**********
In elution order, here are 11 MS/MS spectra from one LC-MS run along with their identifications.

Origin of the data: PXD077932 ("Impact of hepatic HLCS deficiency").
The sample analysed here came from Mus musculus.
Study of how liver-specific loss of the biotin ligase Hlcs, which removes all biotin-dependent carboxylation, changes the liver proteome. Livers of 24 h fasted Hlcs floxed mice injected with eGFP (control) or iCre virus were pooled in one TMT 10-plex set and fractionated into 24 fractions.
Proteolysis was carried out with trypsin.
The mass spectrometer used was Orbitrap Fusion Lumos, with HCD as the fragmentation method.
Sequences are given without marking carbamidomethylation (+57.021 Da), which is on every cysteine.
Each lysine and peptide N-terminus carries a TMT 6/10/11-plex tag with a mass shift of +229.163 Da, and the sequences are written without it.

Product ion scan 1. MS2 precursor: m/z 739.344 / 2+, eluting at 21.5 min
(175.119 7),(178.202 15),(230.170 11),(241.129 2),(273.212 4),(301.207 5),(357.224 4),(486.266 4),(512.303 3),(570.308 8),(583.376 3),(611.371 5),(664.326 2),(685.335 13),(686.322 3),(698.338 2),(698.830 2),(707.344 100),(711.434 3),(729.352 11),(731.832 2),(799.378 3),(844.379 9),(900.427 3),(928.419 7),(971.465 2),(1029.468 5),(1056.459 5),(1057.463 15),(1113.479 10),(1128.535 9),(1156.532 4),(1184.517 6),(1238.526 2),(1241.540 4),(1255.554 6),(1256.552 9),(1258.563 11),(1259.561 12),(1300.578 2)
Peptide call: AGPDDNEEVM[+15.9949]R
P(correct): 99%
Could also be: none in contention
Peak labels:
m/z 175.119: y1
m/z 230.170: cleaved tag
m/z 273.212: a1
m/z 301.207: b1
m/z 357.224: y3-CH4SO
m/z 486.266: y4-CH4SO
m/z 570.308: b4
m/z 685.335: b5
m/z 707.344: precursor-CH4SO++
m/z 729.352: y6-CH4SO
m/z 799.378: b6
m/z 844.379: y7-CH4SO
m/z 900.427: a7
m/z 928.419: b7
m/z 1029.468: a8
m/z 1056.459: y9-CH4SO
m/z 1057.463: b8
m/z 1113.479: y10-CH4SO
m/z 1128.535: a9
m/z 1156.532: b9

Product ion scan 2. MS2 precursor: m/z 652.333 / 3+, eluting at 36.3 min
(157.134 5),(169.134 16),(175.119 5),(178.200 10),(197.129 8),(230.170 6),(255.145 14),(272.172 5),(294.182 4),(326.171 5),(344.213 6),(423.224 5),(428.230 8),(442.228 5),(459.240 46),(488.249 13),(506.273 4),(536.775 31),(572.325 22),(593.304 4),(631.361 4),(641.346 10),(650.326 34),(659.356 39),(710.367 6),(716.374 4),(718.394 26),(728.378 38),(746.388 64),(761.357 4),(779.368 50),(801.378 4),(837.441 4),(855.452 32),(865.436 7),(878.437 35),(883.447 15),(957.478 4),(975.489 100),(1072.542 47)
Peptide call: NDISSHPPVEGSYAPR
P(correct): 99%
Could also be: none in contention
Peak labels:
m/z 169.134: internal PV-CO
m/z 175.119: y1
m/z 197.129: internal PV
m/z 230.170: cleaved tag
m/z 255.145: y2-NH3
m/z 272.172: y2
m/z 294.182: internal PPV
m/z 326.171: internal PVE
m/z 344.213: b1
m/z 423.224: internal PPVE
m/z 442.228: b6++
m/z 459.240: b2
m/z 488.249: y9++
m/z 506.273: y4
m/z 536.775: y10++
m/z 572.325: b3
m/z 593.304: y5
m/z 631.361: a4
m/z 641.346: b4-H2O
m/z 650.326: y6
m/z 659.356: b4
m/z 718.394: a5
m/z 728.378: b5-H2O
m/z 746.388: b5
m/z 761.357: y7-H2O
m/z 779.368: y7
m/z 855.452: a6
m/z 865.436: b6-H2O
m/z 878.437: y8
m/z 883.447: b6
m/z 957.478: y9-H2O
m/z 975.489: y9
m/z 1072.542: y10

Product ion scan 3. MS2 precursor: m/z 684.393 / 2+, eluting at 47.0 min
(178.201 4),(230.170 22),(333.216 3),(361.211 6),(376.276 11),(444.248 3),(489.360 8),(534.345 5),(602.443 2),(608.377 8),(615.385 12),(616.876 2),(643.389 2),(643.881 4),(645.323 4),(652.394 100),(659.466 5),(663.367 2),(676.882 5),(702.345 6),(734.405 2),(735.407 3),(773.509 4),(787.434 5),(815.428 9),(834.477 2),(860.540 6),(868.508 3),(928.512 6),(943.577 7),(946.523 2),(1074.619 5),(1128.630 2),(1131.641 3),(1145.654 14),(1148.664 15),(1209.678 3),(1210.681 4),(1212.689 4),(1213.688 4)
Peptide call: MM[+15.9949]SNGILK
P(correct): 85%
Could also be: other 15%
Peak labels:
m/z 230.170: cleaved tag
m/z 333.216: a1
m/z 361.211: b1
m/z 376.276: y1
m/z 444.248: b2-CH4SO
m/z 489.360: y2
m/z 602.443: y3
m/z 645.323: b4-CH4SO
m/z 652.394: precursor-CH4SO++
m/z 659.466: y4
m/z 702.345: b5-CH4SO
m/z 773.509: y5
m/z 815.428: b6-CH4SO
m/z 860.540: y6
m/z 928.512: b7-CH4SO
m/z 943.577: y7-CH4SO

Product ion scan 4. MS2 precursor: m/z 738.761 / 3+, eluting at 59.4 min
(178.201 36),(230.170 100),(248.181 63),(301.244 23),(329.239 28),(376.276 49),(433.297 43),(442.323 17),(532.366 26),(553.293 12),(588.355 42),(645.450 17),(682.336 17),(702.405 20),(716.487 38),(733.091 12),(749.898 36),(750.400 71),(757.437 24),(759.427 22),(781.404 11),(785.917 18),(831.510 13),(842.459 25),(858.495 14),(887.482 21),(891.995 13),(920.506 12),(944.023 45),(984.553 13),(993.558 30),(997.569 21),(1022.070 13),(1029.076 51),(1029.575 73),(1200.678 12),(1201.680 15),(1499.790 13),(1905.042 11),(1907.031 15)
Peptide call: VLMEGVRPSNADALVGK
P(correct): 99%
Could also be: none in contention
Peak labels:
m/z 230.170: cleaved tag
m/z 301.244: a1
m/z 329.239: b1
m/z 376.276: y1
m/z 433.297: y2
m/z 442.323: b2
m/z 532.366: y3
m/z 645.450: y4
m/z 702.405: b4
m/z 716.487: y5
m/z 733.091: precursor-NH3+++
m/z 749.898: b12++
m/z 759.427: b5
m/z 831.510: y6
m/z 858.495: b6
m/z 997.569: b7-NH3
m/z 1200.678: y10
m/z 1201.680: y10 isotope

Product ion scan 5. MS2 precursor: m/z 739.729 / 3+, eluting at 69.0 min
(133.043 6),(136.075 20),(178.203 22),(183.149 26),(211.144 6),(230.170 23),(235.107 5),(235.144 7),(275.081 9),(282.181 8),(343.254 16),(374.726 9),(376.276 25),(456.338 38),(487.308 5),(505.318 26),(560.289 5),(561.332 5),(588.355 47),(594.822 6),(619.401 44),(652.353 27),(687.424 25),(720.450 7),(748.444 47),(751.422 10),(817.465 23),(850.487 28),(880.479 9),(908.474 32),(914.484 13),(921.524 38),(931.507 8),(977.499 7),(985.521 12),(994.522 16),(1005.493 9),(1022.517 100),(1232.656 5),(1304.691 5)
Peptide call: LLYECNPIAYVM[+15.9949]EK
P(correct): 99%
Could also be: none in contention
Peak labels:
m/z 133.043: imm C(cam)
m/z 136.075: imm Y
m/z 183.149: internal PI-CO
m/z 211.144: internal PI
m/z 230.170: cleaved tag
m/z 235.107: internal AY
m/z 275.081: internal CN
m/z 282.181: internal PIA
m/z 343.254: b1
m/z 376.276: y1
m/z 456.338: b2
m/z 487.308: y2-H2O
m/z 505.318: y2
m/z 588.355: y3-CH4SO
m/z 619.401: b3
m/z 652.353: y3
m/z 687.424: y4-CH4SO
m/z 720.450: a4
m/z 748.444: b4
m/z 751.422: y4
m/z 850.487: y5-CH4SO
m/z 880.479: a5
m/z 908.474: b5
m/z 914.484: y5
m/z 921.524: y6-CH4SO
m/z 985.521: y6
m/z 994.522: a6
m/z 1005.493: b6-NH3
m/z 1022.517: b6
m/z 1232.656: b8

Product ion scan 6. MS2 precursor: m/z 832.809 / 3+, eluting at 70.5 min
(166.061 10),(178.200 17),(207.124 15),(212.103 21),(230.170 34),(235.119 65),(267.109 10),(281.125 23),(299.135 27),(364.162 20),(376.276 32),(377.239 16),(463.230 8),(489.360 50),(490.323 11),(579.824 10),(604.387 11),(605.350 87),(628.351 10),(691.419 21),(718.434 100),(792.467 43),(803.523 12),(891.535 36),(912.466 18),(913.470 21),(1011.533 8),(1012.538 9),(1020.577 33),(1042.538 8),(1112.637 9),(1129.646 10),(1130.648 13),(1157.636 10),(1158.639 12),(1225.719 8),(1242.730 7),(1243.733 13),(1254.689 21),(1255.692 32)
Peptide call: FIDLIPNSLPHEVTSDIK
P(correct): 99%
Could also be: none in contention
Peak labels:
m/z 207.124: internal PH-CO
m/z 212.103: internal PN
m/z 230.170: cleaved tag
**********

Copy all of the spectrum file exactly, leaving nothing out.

In elution order, here are 11 MS/MS spectra from one LC-MS run along with their identifications.

Origin of the data: PXD077932 ("Impact of hepatic HLCS deficiency").
The sample analysed here came from Mus musculus.
Study of how liver-specific loss of the biotin ligase Hlcs, which removes all biotin-dependent carboxylation, changes the liver proteome. Livers of 24 h fasted Hlcs floxed mice injected with eGFP (control) or iCre virus were pooled in one TMT 10-plex set and fractionated into 24 fractions.
Proteolysis was carried out with trypsin.
The mass spectrometer used was Orbitrap Fusion Lumos, with HCD as the fragmentation method.
Sequences are given without marking carbamidomethylation (+57.021 Da), which is on every cysteine.
Each lysine and peptide N-terminus carries a TMT 6/10/11-plex tag with a mass shift of +229.163 Da, and the sequences are written without it.

Product ion scan 1. MS2 precursor: m/z 739.344 / 2+, eluting at 21.5 min
(175.119 7),(178.202 15),(230.170 11),(241.129 2),(273.212 4),(301.207 5),(357.224 4),(486.266 4),(512.303 3),(570.308 8),(583.376 3),(611.371 5),(664.326 2),(685.335 13),(686.322 3),(698.338 2),(698.830 2),(707.344 100),(711.434 3),(729.352 11),(731.832 2),(799.378 3),(844.379 9),(900.427 3),(928.419 7),(971.465 2),(1029.468 5),(1056.459 5),(1057.463 15),(1113.479 10),(1128.535 9),(1156.532 4),(1184.517 6),(1238.526 2),(1241.540 4),(1255.554 6),(1256.552 9),(1258.563 11),(1259.561 12),(1300.578 2)
Peptide call: AGPDDNEEVM[+15.9949]R
P(correct): 99%
Could also be: none in contention
Peak labels:
m/z 175.119: y1
m/z 230.170: cleaved tag
m/z 273.212: a1
m/z 301.207: b1
m/z 357.224: y3-CH4SO
m/z 486.266: y4-CH4SO
m/z 570.308: b4
m/z 685.335: b5
m/z 707.344: precursor-CH4SO++
m/z 729.352: y6-CH4SO
m/z 799.378: b6
m/z 844.379: y7-CH4SO
m/z 900.427: a7
m/z 928.419: b7
m/z 1029.468: a8
m/z 1056.459: y9-CH4SO
m/z 1057.463: b8
m/z 1113.479: y10-CH4SO
m/z 1128.535: a9
m/z 1156.532: b9

Product ion scan 2. MS2 precursor: m/z 652.333 / 3+, eluting at 36.3 min
(157.134 5),(169.134 16),(175.119 5),(178.200 10),(197.129 8),(230.170 6),(255.145 14),(272.172 5),(294.182 4),(326.171 5),(344.213 6),(423.224 5),(428.230 8),(442.228 5),(459.240 46),(488.249 13),(506.273 4),(536.775 31),(572.325 22),(593.304 4),(631.361 4),(641.346 10),(650.326 34),(659.356 39),(710.367 6),(716.374 4),(718.394 26),(728.378 38),(746.388 64),(761.357 4),(779.368 50),(801.378 4),(837.441 4),(855.452 32),(865.436 7),(878.437 35),(883.447 15),(957.478 4),(975.489 100),(1072.542 47)
Peptide call: NDISSHPPVEGSYAPR
P(correct): 99%
Could also be: none in contention
Peak labels:
m/z 169.134: internal PV-CO
m/z 175.119: y1
m/z 197.129: internal PV
m/z 230.170: cleaved tag
m/z 255.145: y2-NH3
m/z 272.172: y2
m/z 294.182: internal PPV
m/z 326.171: internal PVE
m/z 344.213: b1
m/z 423.224: internal PPVE
m/z 442.228: b6++
m/z 459.240: b2
m/z 488.249: y9++
m/z 506.273: y4
m/z 536.775: y10++
m/z 572.325: b3
m/z 593.304: y5
m/z 631.361: a4
m/z 641.346: b4-H2O
m/z 650.326: y6
m/z 659.356: b4
m/z 718.394: a5
m/z 728.378: b5-H2O
m/z 746.388: b5
m/z 761.357: y7-H2O
m/z 779.368: y7
m/z 855.452: a6
m/z 865.436: b6-H2O
m/z 878.437: y8
m/z 883.447: b6
m/z 957.478: y9-H2O
m/z 975.489: y9
m/z 1072.542: y10

Product ion scan 3. MS2 precursor: m/z 684.393 / 2+, eluting at 47.0 min
(178.201 4),(230.170 22),(333.216 3),(361.211 6),(376.276 11),(444.248 3),(489.360 8),(534.345 5),(602.443 2),(608.377 8),(615.385 12),(616.876 2),(643.389 2),(643.881 4),(645.323 4),(652.394 100),(659.466 5),(663.367 2),(676.882 5),(702.345 6),(734.405 2),(735.407 3),(773.509 4),(787.434 5),(815.428 9),(834.477 2),(860.540 6),(868.508 3),(928.512 6),(943.577 7),(946.523 2),(1074.619 5),(1128.630 2),(1131.641 3),(1145.654 14),(1148.664 15),(1209.678 3),(1210.681 4),(1212.689 4),(1213.688 4)
Peptide call: MM[+15.9949]SNGILK
P(correct): 85%
Could also be: other 15%
Peak labels:
m/z 230.170: cleaved tag
m/z 333.216: a1
m/z 361.211: b1
m/z 376.276: y1
m/z 444.248: b2-CH4SO
m/z 489.360: y2
m/z 602.443: y3
m/z 645.323: b4-CH4SO
m/z 652.394: precursor-CH4SO++
m/z 659.466: y4
m/z 702.345: b5-CH4SO
m/z 773.509: y5
m/z 815.428: b6-CH4SO
m/z 860.540: y6
m/z 928.512: b7-CH4SO
m/z 943.577: y7-CH4SO

Product ion scan 4. MS2 precursor: m/z 738.761 / 3+, eluting at 59.4 min
(178.201 36),(230.170 100),(248.181 63),(301.244 23),(329.239 28),(376.276 49),(433.297 43),(442.323 17),(532.366 26),(553.293 12),(588.355 42),(645.450 17),(682.336 17),(702.405 20),(716.487 38),(733.091 12),(749.898 36),(750.400 71),(757.437 24),(759.427 22),(781.404 11),(785.917 18),(831.510 13),(842.459 25),(858.495 14),(887.482 21),(891.995 13),(920.506 12),(944.023 45),(984.553 13),(993.558 30),(997.569 21),(1022.070 13),(1029.076 51),(1029.575 73),(1200.678 12),(1201.680 15),(1499.790 13),(1905.042 11),(1907.031 15)
Peptide call: VLMEGVRPSNADALVGK
P(correct): 99%
Could also be: none in contention
Peak labels:
m/z 230.170: cleaved tag
m/z 301.244: a1
m/z 329.239: b1
m/z 376.276: y1
m/z 433.297: y2
m/z 442.323: b2
m/z 532.366: y3
m/z 645.450: y4
m/z 702.405: b4
m/z 716.487: y5
m/z 733.091: precursor-NH3+++
m/z 749.898: b12++
m/z 759.427: b5
m/z 831.510: y6
m/z 858.495: b6
m/z 997.569: b7-NH3
m/z 1200.678: y10
m/z 1201.680: y10 isotope

Product ion scan 5. MS2 precursor: m/z 739.729 / 3+, eluting at 69.0 min
(133.043 6),(136.075 20),(178.203 22),(183.149 26),(211.144 6),(230.170 23),(235.107 5),(235.144 7),(275.081 9),(282.181 8),(343.254 16),(374.726 9),(376.276 25),(456.338 38),(487.308 5),(505.318 26),(560.289 5),(561.332 5),(588.355 47),(594.822 6),(619.401 44),(652.353 27),(687.424 25),(720.450 7),(748.444 47),(751.422 10),(817.465 23),(850.487 28),(880.479 9),(908.474 32),(914.484 13),(921.524 38),(931.507 8),(977.499 7),(985.521 12),(994.522 16),(1005.493 9),(1022.517 100),(1232.656 5),(1304.691 5)
Peptide call: LLYECNPIAYVM[+15.9949]EK
P(correct): 99%
Could also be: none in contention
Peak labels:
m/z 133.043: imm C(cam)
m/z 136.075: imm Y
m/z 183.149: internal PI-CO
m/z 211.144: internal PI
m/z 230.170: cleaved tag
m/z 235.107: internal AY
m/z 275.081: internal CN
m/z 282.181: internal PIA
m/z 343.254: b1
m/z 376.276: y1
m/z 456.338: b2
m/z 487.308: y2-H2O
m/z 505.318: y2
m/z 588.355: y3-CH4SO
m/z 619.401: b3
m/z 652.353: y3
m/z 687.424: y4-CH4SO
m/z 720.450: a4
m/z 748.444: b4
m/z 751.422: y4
m/z 850.487: y5-CH4SO
m/z 880.479: a5
m/z 908.474: b5
m/z 914.484: y5
m/z 921.524: y6-CH4SO
m/z 985.521: y6
m/z 994.522: a6
m/z 1005.493: b6-NH3
m/z 1022.517: b6
m/z 1232.656: b8

Product ion scan 6. MS2 precursor: m/z 832.809 / 3+, eluting at 70.5 min
(166.061 10),(178.200 17),(207.124 15),(212.103 21),(230.170 34),(235.119 65),(267.109 10),(281.125 23),(299.135 27),(364.162 20),(376.276 32),(377.239 16),(463.230 8),(489.360 50),(490.323 11),(579.824 10),(604.387 11),(605.350 87),(628.351 10),(691.419 21),(718.434 100),(792.467 43),(803.523 12),(891.535 36),(912.466 18),(913.470 21),(1011.533 8),(1012.538 9),(1020.577 33),(1042.538 8),(1112.637 9),(1129.646 10),(1130.648 13),(1157.636 10),(1158.639 12),(1225.719 8),(1242.730 7),(1243.733 13),(1254.689 21),(1255.692 32)
Peptide call: FIDLIPNSLPHEVTSDIK
P(correct): 99%
Could also be: none in contention
Peak labels:
m/z 207.124: internal PH-CO
m/z 212.103: internal PN
m/z 230.170: cleaved tag